The marketing industry was another male bastion for years, but has steadily evolved to become more gender-diverse over the recent past, with changing conditions and the increasing role of technology. Against this backdrop, women have also started to make a mark in the sector.
Yogeeta Chainani, co-founder and CEO, Swaarm, a performance-based marketing technology (martech) tracking platform, is one of them and in an interaction with People Matters says in comparison with other digital industries, digital marketing has changed positively and has become more balanced than it used to be, but identifies areas where there can be more progress.
A first-time technology entrepreneur, Yogeeta co-founded the company along with Mircea Alexandru Dumitru in September 2020 at the age of 31, and in her current role as CEO of the Germany-headquartered firm with a diverse global resource pool, focuses on driving product innovation and Human Resources, along with spearheading the business development side.
Prior to establishing Swaarm, she was Chief Product Officer at WeQ Global, a leading mobile advertising company, and has also held several product leadership roles at Ocono and Crobo GmbH (a mobile marketing and user acquisition company).
Gender gap in the martech industry
I actually believe that when it comes to gender balance and equal representation, the digital marketing industry in particular has consistently moved in a positive direction. For sure, areas like architecture and development within the tech and digital industry are still male-dominated.
However, I think that this is not due to the incapability of women nor due to companies purposely excluding women from that space but rather due to choices that women tech professionals are making.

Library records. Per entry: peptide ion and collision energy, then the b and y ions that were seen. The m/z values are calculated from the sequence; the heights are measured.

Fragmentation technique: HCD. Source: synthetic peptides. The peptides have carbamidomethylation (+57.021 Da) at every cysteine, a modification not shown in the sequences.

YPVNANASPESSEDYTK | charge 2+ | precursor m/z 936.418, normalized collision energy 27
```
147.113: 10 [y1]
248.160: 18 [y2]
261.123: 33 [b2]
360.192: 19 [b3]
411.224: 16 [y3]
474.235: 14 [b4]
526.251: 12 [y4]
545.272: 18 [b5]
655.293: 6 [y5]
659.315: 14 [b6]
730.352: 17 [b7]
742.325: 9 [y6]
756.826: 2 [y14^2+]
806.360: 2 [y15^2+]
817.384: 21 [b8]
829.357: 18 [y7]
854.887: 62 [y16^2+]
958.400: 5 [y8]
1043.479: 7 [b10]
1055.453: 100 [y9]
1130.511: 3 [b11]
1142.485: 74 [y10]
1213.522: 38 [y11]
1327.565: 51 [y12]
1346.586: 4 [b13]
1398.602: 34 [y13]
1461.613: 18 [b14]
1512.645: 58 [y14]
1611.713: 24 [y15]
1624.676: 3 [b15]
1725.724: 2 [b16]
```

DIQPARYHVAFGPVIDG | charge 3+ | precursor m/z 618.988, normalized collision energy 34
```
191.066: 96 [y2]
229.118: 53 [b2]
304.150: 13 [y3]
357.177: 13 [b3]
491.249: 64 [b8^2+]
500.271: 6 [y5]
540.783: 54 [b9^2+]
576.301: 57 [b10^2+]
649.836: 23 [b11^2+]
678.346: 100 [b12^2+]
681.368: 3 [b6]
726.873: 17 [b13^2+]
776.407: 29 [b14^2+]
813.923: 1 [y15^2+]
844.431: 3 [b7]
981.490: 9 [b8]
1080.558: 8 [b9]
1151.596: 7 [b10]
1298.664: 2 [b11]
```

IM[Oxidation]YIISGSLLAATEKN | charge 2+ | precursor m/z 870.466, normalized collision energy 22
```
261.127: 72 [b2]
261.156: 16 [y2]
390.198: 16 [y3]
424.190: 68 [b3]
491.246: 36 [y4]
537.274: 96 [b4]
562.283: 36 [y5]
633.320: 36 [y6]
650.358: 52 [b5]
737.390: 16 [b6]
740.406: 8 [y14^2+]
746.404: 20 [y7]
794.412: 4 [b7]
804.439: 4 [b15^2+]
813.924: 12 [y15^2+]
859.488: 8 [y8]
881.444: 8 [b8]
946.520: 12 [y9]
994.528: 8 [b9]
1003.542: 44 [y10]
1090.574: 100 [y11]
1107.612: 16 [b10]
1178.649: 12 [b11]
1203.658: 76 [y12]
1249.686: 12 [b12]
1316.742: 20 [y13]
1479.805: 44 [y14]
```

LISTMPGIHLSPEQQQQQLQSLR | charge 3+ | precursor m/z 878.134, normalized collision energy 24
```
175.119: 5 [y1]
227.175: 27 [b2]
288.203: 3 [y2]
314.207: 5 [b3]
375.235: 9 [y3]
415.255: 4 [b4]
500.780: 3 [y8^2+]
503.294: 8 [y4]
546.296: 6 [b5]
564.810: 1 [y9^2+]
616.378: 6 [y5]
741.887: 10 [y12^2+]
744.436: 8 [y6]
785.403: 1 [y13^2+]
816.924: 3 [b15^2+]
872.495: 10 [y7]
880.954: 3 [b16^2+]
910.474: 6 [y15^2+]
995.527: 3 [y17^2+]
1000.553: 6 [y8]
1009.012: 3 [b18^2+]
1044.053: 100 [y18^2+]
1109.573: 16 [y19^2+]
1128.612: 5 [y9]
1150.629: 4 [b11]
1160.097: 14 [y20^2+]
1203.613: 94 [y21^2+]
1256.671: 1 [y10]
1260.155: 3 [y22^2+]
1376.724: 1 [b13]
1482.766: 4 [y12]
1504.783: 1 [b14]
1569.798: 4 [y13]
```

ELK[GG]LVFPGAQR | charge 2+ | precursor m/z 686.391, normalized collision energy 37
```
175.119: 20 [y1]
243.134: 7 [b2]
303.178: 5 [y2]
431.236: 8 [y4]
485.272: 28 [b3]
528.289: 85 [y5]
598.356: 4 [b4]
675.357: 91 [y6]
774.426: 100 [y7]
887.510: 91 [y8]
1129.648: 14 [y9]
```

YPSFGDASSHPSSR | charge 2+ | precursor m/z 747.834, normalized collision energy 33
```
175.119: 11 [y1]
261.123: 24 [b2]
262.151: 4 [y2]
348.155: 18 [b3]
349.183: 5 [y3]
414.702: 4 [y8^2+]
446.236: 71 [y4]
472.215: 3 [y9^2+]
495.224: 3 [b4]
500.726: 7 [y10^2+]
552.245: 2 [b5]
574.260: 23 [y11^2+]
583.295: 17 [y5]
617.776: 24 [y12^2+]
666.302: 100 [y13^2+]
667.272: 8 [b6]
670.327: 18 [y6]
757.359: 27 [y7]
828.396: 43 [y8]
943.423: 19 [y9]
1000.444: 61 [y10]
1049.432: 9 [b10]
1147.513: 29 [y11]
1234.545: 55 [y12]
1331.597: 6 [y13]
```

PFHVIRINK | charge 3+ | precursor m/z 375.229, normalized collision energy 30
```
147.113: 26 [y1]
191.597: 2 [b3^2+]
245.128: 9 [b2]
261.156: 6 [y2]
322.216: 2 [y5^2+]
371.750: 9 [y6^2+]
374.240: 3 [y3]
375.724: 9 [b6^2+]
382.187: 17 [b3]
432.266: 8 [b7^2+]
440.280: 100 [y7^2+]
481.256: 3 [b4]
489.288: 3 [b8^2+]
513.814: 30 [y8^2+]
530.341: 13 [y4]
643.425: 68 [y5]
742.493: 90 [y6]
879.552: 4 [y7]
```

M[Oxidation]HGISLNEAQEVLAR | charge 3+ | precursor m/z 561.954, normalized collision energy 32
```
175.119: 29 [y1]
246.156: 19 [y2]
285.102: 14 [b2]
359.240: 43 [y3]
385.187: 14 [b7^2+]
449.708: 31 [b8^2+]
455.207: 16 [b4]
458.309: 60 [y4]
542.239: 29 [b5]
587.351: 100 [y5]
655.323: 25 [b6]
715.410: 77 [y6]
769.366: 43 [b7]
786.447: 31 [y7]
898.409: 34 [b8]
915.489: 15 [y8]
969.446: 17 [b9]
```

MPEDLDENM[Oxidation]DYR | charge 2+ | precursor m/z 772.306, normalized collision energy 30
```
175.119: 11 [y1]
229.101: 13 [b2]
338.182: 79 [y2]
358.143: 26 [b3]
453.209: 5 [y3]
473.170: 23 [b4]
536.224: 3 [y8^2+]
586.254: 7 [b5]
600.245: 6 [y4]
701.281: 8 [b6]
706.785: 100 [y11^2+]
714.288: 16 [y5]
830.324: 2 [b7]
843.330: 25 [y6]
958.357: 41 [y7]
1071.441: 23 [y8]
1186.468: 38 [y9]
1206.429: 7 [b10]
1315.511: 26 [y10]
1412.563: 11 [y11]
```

For instance, more than 70% women in my Master’s programme chose non-technical roles post-graduation whereas more than 80% men chose core technical ones. This had nothing to do with their incapability as both had the same Masters in Engineering but had to do more with the preferences of each individual. And this for me is exactly what equality stands for - the flexibility to choose your form of life without being judged against the conventional roles assigned to you.
Gender and pay parity in digital marketing space
Originally, the marketing industry in general was a male-dominated domain, however I believe the industry has steadily evolved and changed over the past few years. Take, for example, a higher percentage of women holding senior leadership positions or even leading companies. In comparison with other digital industries, digital marketing has changed positively and has become more balanced than it used to be.
Digital overall is a big part of our modern economy and we should use this new, innovative way of doing business to not fall back to old patterns of men determining how digital business is done and rather focus on what women have to offer (opinions, ideas, challenges) to foster gender balance.
The same holds true now for pay parity as well. We have come a long way where pay now is determined by one’s skills and ability to add value and is not changing based on the person’s gender.
However, I would like to underline that I have seen women do tend to hold back when it comes to negotiations as compared to men and this is where I would recommend them to take the time to educate themselves about the market (from a gender-neutral standpoint) so that they get the confidence they would need to negotiate fair pay.
Striking a balance
Organisations must create a culture where women are not only hired in key positions, but also groomed, mentored, and recognised to boost their confidence.
At the time of succession planning, the board of an organisation and its HR heads should first look at and evaluate women professionals for all management positions that are currently held by women in order to maintain diversity at the top.
Acknowledging all genders to be equal
It’s high time that we instill gender equality in businesses in general and not only those in the digital marketing arena.
Various studies and research have already proven how women can be better at several things compared to their male counterparts, but we don’t even have to go that far. In my opinion, by acknowledging all genders to be equal, we can take a step in the right direction. This simple yet strong perception would already be enough to foster balance and inclusiveness in the world.